Earlier this month in Rome, the deadly pesticide paraquat moved a step closer to global phaseout. Paraquat is widely known in the developing world as the poison of choice for farmer suicides, and was notorious in the 1970s as the herbicide sprayed by the U.S. government to try to eradicate marijuana plots in Mexico.
The event didn’t make much news, but it is good news. It’s part of a slow-moving, wonky process of agreeing on a watch list that warns countries against trade in hazardous chemicals — the Rotterdam Convention on Prior Informed Consent (PIC). A final decision won’t be taken until 2013. But key players were paying lots of attention in Rome.
I attended the March 28 – April 1 meeting of the PIC Chemical Review Committee because since 1982 when PAN first conceived of a treaty like this, prior informed consent has been one of our strategic aims. PAN foresaw that a global agreement could provide the right to know about the "circle of poison" — pesticides spreading around the planet — and give governments the right to refuse them. With notice that some countries are banning or severely restricting a listed chemical, many others soon take similar actions.
The pesticide industry is not a fan, and so they were in Rome too. As Keith Tyrell, Director of PAN UK commented, the paraquat recommendation “was fought tooth and nail by Swiss chemical giant Syngenta — which has a more than three quarters market share of paraquat sales. It has lobbied hard to keep the pesticide out of the treaty, and is likely to continue to do so in the coming months.”
As Tyrell wrote for The Ecologist this week:
Paraquat is one of the deadliest pesticides available in the world today. It is responsible for a huge proportion of the more than 250,000 deaths that occur from pesticide poisoning every year. The vast majority of these deaths are suicides. Paraquat is chosen precisely because it is so deadly and because – above a certain concentration – there is no effective antidote. As little as a mouthful of 20 per cent solution paraquat is likely to cause death.
Burkina Faso made the proposal to list products containing at least 20% paraquat. Gramoxone Super (one of Syngenta’s leading brands of paraquat formulation), would make the list. The Convention requires that listing begins when any country that has ratified the PIC treaty proposes a product it has banned or severely restricted. Burkino Faso cited many poisoning incidents involving farmers who can’t read label instructions and, as is common across the developing world, have little or no personal protective equipment. Many countries (though not the U.S.) and the European Union have already banned paraquat because of its health dangers even when used according to directions, beyond suicides and accidents, and more will follow if it is listed under Rotterdam.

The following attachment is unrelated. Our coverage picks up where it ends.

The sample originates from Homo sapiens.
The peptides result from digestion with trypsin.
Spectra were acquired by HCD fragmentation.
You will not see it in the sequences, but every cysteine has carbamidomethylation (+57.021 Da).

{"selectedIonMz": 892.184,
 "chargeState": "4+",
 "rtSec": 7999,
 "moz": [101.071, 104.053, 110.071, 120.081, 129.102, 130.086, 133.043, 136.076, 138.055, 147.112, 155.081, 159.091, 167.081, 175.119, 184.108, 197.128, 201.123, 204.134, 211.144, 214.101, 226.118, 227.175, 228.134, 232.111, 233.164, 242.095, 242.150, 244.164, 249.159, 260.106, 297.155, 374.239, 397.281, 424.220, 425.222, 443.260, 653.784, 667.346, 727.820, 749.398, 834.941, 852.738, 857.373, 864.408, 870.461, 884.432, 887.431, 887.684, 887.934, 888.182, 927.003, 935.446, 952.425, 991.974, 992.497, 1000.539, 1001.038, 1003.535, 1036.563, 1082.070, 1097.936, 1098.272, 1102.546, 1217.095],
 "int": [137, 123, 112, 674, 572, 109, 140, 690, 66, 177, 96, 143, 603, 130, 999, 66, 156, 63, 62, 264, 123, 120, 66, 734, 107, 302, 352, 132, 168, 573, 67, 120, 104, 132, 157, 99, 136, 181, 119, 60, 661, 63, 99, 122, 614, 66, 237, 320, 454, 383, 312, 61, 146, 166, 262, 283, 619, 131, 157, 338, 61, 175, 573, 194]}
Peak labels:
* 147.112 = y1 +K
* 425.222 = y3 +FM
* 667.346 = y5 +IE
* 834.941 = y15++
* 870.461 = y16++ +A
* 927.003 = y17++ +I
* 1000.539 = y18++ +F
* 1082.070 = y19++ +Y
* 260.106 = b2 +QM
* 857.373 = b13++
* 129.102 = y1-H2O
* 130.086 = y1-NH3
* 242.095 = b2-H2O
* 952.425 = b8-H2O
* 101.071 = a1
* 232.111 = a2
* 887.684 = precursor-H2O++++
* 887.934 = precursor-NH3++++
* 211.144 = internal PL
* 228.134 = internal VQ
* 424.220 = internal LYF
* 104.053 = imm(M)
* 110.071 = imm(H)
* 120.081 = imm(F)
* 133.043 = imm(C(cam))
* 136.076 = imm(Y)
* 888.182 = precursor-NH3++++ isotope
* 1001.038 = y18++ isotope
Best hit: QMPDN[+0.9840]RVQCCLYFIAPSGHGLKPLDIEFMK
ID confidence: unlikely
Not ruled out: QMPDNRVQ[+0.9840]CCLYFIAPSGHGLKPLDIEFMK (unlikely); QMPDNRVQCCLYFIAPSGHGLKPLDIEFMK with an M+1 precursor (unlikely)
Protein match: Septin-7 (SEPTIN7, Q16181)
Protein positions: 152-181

Industry is stalling, but momentum is on our side
Chemical industry objections are predictable because the PIC treaty, along with the POPs treaty (Stockholm Convention), is moving slowly but surely toward reducing worldwide use of the most hazardous pesticides. Every year like clockwork, industry reps attend these meetings to exploit regulatory loopholes and create delays to squeeze a more years or even decades of sales, despite the carnage that will occur while they lobby.
Nine representatives of CropLife, the pesticide trade association, were present and speaking for Syngenta. CropLife questioned the symptoms and severity of paraquat poisoning reported by Burkina Faso, and said the evidence suggested that individual reports were misclassifications. The Berne Declaration, a Swiss advocacy group and long-time PAN partner, responded that the paraquat poisonings in Burkina Faso are consistent with symptoms described in the scientific literature.
India, which has a burgeoning off-patent pesticide industry, has been distinguishing itself as the defender of the chemical industry at meetings of both the Rotterdam and Stockholm Conventions (the POPs treaty), and it supported Syngenta’s objections. The Indian Chemical Council tried to argue that since Burkina Faso had banned paraquat in 2006, recent poisonings represented illegal pesticide use and so the PIC Review Committee couldn't consider such evidence. The chair countered that one of the goals of the Rotterdam Convention was precisely to prevent trade in illegal pesticides.
Nonetheless, India and Syngenta will likely be back objecting to listing paraquat when the full Conference of the Parties convenes in 2013 to deliberate the fate of paraquat and other chemicals. PAN and our partners will be there too. And momentum is on our side.
Chela Vasquez is a Campaign Coordinator with PAN North America, currently working from the PAN Asia and the Pacific office in Panang, Malaysia.